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posted by janrinok on Tuesday April 07 2015, @12:49PM   Printer-friendly
from the 'give-me-your-Bill'-said-the-officer dept.

In the light of the heated discussions about a certain bill signed in Indiana, here is a more refreshing news about a proposed bill in Colorado. The state of Colorado is considering a bill that outlines punishments for police officers who interfere with photographers. House Bill 15-1290 is titled "Concerning Prohibiting A Peace Officer From Interfering With A Person Lawfully Recording A Peace Officer-Involved Incident".

The bill states that if a person is lawfully documenting a police officer and then has their imagery seized or destroyed without a warrant, they are entitled to $15,000 for actual damages plus attorney fees and costs. The bill also would be applied when a police officer intentionally interferes with a person's ability to capture images.

It seems the bill came up as a result of the number of news reports about police officers telling people "Give me your camera", or taking the data away.

The story is covered further in The Denver channel and PetaPixel.

 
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  • (Score: 0) by Anonymous Coward on Wednesday April 08 2015, @04:24AM

    by Anonymous Coward on Wednesday April 08 2015, @04:24AM (#167727)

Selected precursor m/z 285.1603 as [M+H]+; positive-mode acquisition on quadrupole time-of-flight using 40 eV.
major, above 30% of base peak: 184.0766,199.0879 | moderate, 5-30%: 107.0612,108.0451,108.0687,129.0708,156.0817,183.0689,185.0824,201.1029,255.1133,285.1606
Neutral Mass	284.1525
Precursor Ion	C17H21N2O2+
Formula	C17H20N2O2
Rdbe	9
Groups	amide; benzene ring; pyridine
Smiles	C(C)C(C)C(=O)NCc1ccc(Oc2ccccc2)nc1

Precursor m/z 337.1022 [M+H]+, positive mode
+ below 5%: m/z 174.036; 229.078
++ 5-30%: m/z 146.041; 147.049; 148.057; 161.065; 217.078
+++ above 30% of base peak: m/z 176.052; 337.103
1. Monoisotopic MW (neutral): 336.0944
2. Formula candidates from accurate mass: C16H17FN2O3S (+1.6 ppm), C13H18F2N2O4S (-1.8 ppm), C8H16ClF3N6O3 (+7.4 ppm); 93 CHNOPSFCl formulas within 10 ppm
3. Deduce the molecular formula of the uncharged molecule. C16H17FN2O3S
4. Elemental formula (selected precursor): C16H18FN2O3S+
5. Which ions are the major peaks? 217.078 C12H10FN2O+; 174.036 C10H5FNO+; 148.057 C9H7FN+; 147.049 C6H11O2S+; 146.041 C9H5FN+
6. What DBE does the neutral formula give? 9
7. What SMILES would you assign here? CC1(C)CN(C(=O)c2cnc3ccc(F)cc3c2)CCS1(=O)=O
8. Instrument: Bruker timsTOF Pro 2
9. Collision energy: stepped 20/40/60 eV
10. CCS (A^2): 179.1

In California, if a school bus driver gets in an accident. The driver IS personally liable. The district may or may not decide to help out with legal expenses (I drove school buses in college, and I quit after this happened to another driver-- the district chose not to help out the 20 yr. old college student).

    In California, if a cop shoots an unarmed, face-down and restrained man in the back, and he and his buddies steal the phones of anybody around to cover up the murder (the murder of Oscar Grant), nothing happens to any of the cops.

    Cops should not be immune from going to jail (probably every cop in the US has committed crimes that would have landed them in jail, if they were not cops), but even some financial burden upon them would probably improve things. Make every settlement involving a cop as well as this $15K damages come out of their pension fund. And, if the pension fund is completely drained (which will happen pretty quickly if current abuse rates by cops hold up), then start using asset seizure, and seize the criminal cop's houses and other belongings (there is precedent for this sort of thing when dealing with criminals).